I decided to post this because while I thought I’d find myself once again checking a hash list to see how likely it was that my password had been compromised, instead I found that I was suddenly unable to remember my LinkedIn password in the first place! To be more accurate, I knew I’d be able to get it within 3 or 4 tries, as I use the now (in)famous ‘Correct Horse Battery Staple‘ method. Nevertheless, with the how often these dumps hit the internet, and how often they seem to be for sites I frequent, I found myself taking my own advice:

If you’re going to do something more than once,script it!

And I came up with this:

#!/bin/bash
#check hashlist for password
echo "usage: pw algorithm hashlist"
echo "eg ./checkfor Password123$ md5 ./hashlist.txt"
case $2 in
	"md5")
	md5hash=`echo -n $1|md5sum`
    md5hash=${md5hash:0:32}
	echo "Checking for $2 hash of $1 ($md5hash) in $3..."
	awk "/$md5hash/" $3
	;;
	"sha1")
	sha1hash=`echo -n $1|sha1sum`
	sha1hash=${sha1hash:0:40}
	echo "Checking for $2 hash of $1 ($sha1hash) in $3..."
	awk "/$sha1hash/" $3
	;;
esac

Of course, I then realized that despite my best efforts, not only would many people I know never bother to check or change their passwords, they may even be tempted to plug them into one of the phishing sites claiming to check their passwords for them which will undoubtedly pop up pretty soon, if they haven’t already. So I compiled a quick list of common passwords I know are in use by friends & family (yes, I can probably guess your password, get over it), polished up that script up there to handle a wordlist…

#!/bin/bash
#check password list against hashlist
if [ -z "$3" ]         # VERY quick & dirty input checking
then
     echo "usage: checkfor ./pwlist.txt (md5|sha1) ./hashlist.txt"
     exit
fi
if [ "$1" == "?" ] #copy & past makes for easy redundancy!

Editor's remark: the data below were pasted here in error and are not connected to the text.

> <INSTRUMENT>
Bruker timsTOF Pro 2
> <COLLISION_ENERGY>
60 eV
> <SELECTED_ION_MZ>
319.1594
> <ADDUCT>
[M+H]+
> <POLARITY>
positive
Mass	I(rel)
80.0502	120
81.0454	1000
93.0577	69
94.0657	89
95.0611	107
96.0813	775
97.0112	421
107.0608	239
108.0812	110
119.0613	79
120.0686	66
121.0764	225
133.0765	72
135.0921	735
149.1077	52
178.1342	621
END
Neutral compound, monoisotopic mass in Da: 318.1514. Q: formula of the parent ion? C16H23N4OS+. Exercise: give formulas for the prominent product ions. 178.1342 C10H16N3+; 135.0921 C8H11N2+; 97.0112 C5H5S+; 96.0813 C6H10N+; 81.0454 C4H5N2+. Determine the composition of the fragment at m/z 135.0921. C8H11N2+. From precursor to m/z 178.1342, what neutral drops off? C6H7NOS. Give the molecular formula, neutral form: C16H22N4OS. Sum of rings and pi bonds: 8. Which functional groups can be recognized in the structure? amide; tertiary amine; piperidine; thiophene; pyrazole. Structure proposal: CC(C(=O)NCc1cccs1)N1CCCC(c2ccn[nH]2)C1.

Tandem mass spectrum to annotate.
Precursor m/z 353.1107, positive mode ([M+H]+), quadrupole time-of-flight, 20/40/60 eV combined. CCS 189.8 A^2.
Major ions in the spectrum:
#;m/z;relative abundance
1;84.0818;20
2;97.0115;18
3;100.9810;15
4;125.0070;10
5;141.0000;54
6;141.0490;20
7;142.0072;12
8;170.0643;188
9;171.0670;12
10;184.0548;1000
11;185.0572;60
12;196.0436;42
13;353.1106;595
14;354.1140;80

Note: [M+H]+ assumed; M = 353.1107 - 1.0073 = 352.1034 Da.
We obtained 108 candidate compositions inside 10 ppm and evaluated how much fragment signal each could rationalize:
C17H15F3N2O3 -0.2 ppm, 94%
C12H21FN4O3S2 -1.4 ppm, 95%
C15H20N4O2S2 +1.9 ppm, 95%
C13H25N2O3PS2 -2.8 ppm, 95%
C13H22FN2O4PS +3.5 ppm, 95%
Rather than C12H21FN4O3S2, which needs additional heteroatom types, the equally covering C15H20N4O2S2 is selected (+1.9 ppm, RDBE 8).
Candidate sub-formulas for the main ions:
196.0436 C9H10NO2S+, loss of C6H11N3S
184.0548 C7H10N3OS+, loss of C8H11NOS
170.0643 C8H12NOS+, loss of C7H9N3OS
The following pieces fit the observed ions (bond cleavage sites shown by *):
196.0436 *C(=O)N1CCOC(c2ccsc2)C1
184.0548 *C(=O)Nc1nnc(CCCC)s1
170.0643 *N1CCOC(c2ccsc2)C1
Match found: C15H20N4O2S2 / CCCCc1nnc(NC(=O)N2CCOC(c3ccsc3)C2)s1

then
     echo "usage: checkfor ./pwlist.txt (md5|sha1) ./hashlist.txt"
     exit
fi
while read line;
do 
if [ "$2" == md5 ]; then
     md5hash=`echo -n $line|md5sum`
     md5hash=${md5hash:0:32}
     echo "Checking for $2 hash of $line ($md5hash) in $3..."
     echo "$line" `awk "/$md5hash/{n++}; END { print n+0 }" $3`  >> ./rawresults.txt
     awk '$2 != "0"' ./rawresults.txt >> ./cleanresults.txt
     rm ./rawresults.txt
fi
if [ "$2" == sha1 ]; then
     sha1hash=`echo -n $line|sha1sum`
     sha1hash=${sha1hash:0:40}
     echo "Checking for $2 hash of $line ($sha1hash) in $3..." 
     echo "$line" `awk "/$sha1hash/{n++}; END { print n+0 }" $3`  >> ./rawresults.txt
     awk '$2 != "0"' ./rawresults.txt >> ./cleanresults.txt
     rm ./rawresults.txt
fi
done < $1

…and let it run. Thankfully, I only ended up matching some common passwords that I fully expected to match, given that they’re probably used by lots of people. (eg the sha1 of linkedinpassword is d2ffdbdb71a0e55324fa51949a145dc001ed53dc, and yes, it’s in there)

So if I don’t know you in real life, and you run linux, snatch a copy of the hashdump, and run the above script against it using your password. Or you could take even less time and just change your password. ;)

Happy scripting!

Written by Peter

June 6, 2012 at 2050

Posted in geek

Tagged with , , , , , , , ,